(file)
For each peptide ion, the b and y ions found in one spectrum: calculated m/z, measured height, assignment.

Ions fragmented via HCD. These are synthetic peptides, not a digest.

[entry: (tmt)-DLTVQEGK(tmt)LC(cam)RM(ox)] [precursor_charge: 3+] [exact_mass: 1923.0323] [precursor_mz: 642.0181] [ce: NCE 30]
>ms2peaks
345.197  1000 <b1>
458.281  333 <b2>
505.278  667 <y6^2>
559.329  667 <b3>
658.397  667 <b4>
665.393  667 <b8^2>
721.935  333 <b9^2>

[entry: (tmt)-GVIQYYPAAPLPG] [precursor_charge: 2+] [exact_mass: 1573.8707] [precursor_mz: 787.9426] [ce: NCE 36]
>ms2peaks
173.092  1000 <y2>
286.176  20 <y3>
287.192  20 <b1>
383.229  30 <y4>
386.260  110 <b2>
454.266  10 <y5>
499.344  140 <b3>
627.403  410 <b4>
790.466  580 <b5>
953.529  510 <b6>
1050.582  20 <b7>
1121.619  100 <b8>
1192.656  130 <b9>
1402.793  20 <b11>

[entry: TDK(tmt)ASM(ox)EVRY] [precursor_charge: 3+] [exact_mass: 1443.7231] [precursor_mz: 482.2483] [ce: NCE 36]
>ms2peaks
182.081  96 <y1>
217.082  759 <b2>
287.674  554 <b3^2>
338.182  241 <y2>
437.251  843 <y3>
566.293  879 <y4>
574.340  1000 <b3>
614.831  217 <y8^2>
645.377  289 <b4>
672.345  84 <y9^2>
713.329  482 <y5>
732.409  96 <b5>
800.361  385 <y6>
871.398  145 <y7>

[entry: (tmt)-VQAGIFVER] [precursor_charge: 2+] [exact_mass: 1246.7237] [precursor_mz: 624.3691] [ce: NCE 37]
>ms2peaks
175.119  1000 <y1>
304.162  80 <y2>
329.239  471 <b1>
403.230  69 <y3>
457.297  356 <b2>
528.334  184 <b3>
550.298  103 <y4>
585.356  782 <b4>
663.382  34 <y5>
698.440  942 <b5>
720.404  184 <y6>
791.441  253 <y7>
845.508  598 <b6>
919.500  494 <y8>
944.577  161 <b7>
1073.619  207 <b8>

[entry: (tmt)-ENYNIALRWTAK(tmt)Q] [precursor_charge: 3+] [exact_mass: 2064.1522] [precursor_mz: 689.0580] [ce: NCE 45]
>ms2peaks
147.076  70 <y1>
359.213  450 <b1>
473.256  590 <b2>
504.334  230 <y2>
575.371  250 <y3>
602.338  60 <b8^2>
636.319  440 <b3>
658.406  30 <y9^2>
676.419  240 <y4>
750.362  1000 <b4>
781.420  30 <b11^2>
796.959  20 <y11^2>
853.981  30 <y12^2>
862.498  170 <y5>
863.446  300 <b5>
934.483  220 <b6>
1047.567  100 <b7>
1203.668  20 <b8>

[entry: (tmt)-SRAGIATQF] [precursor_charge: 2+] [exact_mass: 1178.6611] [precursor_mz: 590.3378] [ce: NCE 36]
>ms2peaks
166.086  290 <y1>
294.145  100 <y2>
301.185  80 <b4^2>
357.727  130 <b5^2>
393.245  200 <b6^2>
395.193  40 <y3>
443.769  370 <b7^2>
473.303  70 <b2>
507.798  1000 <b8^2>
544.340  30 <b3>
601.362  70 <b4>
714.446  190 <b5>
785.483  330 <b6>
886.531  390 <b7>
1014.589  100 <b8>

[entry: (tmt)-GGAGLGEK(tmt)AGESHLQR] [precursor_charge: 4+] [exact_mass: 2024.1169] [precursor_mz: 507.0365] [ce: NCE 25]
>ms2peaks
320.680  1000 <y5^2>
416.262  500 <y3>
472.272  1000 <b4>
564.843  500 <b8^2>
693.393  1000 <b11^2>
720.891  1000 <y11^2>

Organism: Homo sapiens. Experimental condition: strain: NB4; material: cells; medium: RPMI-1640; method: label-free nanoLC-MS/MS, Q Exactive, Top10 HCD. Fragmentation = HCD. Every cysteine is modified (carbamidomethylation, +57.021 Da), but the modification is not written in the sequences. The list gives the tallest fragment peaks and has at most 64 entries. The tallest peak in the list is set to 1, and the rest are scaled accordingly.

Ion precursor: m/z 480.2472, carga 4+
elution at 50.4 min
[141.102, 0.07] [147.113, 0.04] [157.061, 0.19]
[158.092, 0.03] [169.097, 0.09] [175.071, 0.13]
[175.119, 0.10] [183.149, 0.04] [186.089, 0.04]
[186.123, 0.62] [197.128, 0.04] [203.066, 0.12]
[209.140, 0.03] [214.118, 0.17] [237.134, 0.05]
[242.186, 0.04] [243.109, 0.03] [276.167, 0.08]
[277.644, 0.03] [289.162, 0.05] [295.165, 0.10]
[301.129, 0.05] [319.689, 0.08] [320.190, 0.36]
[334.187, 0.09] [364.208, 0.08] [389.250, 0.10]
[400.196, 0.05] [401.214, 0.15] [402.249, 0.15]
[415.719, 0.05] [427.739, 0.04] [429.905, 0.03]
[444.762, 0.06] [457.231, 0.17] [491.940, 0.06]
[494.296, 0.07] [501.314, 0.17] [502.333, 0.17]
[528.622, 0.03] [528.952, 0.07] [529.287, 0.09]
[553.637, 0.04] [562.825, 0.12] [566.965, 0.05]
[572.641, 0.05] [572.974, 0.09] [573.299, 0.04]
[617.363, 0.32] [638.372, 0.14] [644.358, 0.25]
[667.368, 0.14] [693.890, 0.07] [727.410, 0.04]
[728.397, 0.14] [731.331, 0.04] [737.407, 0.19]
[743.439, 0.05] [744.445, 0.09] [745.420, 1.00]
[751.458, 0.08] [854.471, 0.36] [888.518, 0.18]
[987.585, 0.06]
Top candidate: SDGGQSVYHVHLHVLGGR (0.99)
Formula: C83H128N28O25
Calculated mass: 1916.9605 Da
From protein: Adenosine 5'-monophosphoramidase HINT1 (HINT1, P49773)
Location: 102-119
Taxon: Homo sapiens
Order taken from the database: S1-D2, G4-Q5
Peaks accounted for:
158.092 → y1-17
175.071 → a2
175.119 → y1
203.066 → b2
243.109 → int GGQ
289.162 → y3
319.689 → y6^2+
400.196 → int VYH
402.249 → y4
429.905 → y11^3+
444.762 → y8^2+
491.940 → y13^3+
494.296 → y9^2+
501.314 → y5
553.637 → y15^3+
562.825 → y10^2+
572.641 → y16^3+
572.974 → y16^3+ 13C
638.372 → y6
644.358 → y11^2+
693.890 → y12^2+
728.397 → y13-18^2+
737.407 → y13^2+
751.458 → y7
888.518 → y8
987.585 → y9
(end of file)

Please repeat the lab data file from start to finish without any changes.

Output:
For each peptide ion, the b and y ions found in one spectrum: calculated m/z, measured height, assignment.

Ions fragmented via HCD. These are synthetic peptides, not a digest.

[entry: (tmt)-DLTVQEGK(tmt)LC(cam)RM(ox)] [precursor_charge: 3+] [exact_mass: 1923.0323] [precursor_mz: 642.0181] [ce: NCE 30]
>ms2peaks
345.197  1000 <b1>
458.281  333 <b2>
505.278  667 <y6^2>
559.329  667 <b3>
658.397  667 <b4>
665.393  667 <b8^2>
721.935  333 <b9^2>

[entry: (tmt)-GVIQYYPAAPLPG] [precursor_charge: 2+] [exact_mass: 1573.8707] [precursor_mz: 787.9426] [ce: NCE 36]
>ms2peaks
173.092  1000 <y2>
286.176  20 <y3>
287.192  20 <b1>
383.229  30 <y4>
386.260  110 <b2>
454.266  10 <y5>
499.344  140 <b3>
627.403  410 <b4>
790.466  580 <b5>
953.529  510 <b6>
1050.582  20 <b7>
1121.619  100 <b8>
1192.656  130 <b9>
1402.793  20 <b11>

[entry: TDK(tmt)ASM(ox)EVRY] [precursor_charge: 3+] [exact_mass: 1443.7231] [precursor_mz: 482.2483] [ce: NCE 36]
>ms2peaks
182.081  96 <y1>
217.082  759 <b2>
287.674  554 <b3^2>
338.182  241 <y2>
437.251  843 <y3>
566.293  879 <y4>
574.340  1000 <b3>
614.831  217 <y8^2>
645.377  289 <b4>
672.345  84 <y9^2>
713.329  482 <y5>
732.409  96 <b5>
800.361  385 <y6>
871.398  145 <y7>

[entry: (tmt)-VQAGIFVER] [precursor_charge: 2+] [exact_mass: 1246.7237] [precursor_mz: 624.3691] [ce: NCE 37]
>ms2peaks
175.119  1000 <y1>
304.162  80 <y2>
329.239  471 <b1>
403.230  69 <y3>
457.297  356 <b2>
528.334  184 <b3>
550.298  103 <y4>
585.356  782 <b4>
663.382  34 <y5>
698.440  942 <b5>
720.404  184 <y6>
791.441  253 <y7>
845.508  598 <b6>
919.500  494 <y8>
944.577  161 <b7>
1073.619  207 <b8>

[entry: (tmt)-ENYNIALRWTAK(tmt)Q] [precursor_charge: 3+] [exact_mass: 2064.1522] [precursor_mz: 689.0580] [ce: NCE 45]
>ms2peaks
147.076  70 <y1>
359.213  450 <b1>
473.256  590 <b2>
504.334  230 <y2>
575.371  250 <y3>
602.338  60 <b8^2>
636.319  440 <b3>
658.406  30 <y9^2>
676.419  240 <y4>
750.362  1000 <b4>
781.420  30 <b11^2>
796.959  20 <y11^2>
853.981  30 <y12^2>
862.498  170 <y5>
863.446  300 <b5>
934.483  220 <b6>
1047.567  100 <b7>
1203.668  20 <b8>

[entry: (tmt)-SRAGIATQF] [precursor_charge: 2+] [exact_mass: 1178.6611] [precursor_mz: 590.3378] [ce: NCE 36]
>ms2peaks
166.086  290 <y1>
294.145  100 <y2>
301.185  80 <b4^2>
357.727  130 <b5^2>
393.245  200 <b6^2>
395.193  40 <y3>
443.769  370 <b7^2>
473.303  70 <b2>
507.798  1000 <b8^2>
544.340  30 <b3>
601.362  70 <b4>
714.446  190 <b5>
785.483  330 <b6>
886.531  390 <b7>
1014.589  100 <b8>

[entry: (tmt)-GGAGLGEK(tmt)AGESHLQR] [precursor_charge: 4+] [exact_mass: 2024.1169] [precursor_mz: 507.0365] [ce: NCE 25]
>ms2peaks
320.680  1000 <y5^2>
416.262  500 <y3>
472.272  1000 <b4>
564.843  500 <b8^2>
693.393  1000 <b11^2>
720.891  1000 <y11^2>

Organism: Homo sapiens. Experimental condition: strain: NB4; material: cells; medium: RPMI-1640; method: label-free nanoLC-MS/MS, Q Exactive, Top10 HCD. Fragmentation = HCD. Every cysteine is modified (carbamidomethylation, +57.021 Da), but the modification is not written in the sequences. The list gives the tallest fragment peaks and has at most 64 entries. The tallest peak in the list is set to 1, and the rest are scaled accordingly.

Ion precursor: m/z 480.2472, carga 4+
elution at 50.4 min
[141.102, 0.07] [147.113, 0.04] [157.061, 0.19]
[158.092, 0.03] [169.097, 0.09] [175.071, 0.13]
[175.119, 0.10] [183.149, 0.04] [186.089, 0.04]
[186.123, 0.62] [197.128, 0.04] [203.066, 0.12]
[209.140, 0.03] [214.118, 0.17] [237.134, 0.05]
[242.186, 0.04] [243.109, 0.03] [276.167, 0.08]
[277.644, 0.03] [289.162, 0.05] [295.165, 0.10]
[301.129, 0.05] [319.689, 0.08] [320.190, 0.36]
[334.187, 0.09] [364.208, 0.08] [389.250, 0.10]
[400.196, 0.05] [401.214, 0.15] [402.249, 0.15]
[415.719, 0.05] [427.739, 0.04] [429.905, 0.03]
[444.762, 0.06] [457.231, 0.17] [491.940, 0.06]
[494.296, 0.07] [501.314, 0.17] [502.333, 0.17]
[528.622, 0.03] [528.952, 0.07] [529.287, 0.09]
[553.637, 0.04] [562.825, 0.12] [566.965, 0.05]
[572.641, 0.05] [572.974, 0.09] [573.299, 0.04]
[617.363, 0.32] [638.372, 0.14] [644.358, 0.25]
[667.368, 0.14] [693.890, 0.07] [727.410, 0.04]
[728.397, 0.14] [731.331, 0.04] [737.407, 0.19]
[743.439, 0.05] [744.445, 0.09] [745.420, 1.00]
[751.458, 0.08] [854.471, 0.36] [888.518, 0.18]
[987.585, 0.06]
Top candidate: SDGGQSVYHVHLHVLGGR (0.99)
Formula: C83H128N28O25
Calculated mass: 1916.9605 Da
From protein: Adenosine 5'-monophosphoramidase HINT1 (HINT1, P49773)
Location: 102-119
Taxon: Homo sapiens
Order taken from the database: S1-D2, G4-Q5
Peaks accounted for:
158.092 → y1-17
175.071 → a2
175.119 → y1
203.066 → b2
243.109 → int GGQ
289.162 → y3
319.689 → y6^2+
400.196 → int VYH
402.249 → y4
429.905 → y11^3+
444.762 → y8^2+
491.940 → y13^3+
494.296 → y9^2+
501.314 → y5
553.637 → y15^3+
562.825 → y10^2+
572.641 → y16^3+
572.974 → y16^3+ 13C
638.372 → y6
644.358 → y11^2+
693.890 → y12^2+
728.397 → y13-18^2+
737.407 → y13^2+
751.458 → y7
888.518 → y8
987.585 → y9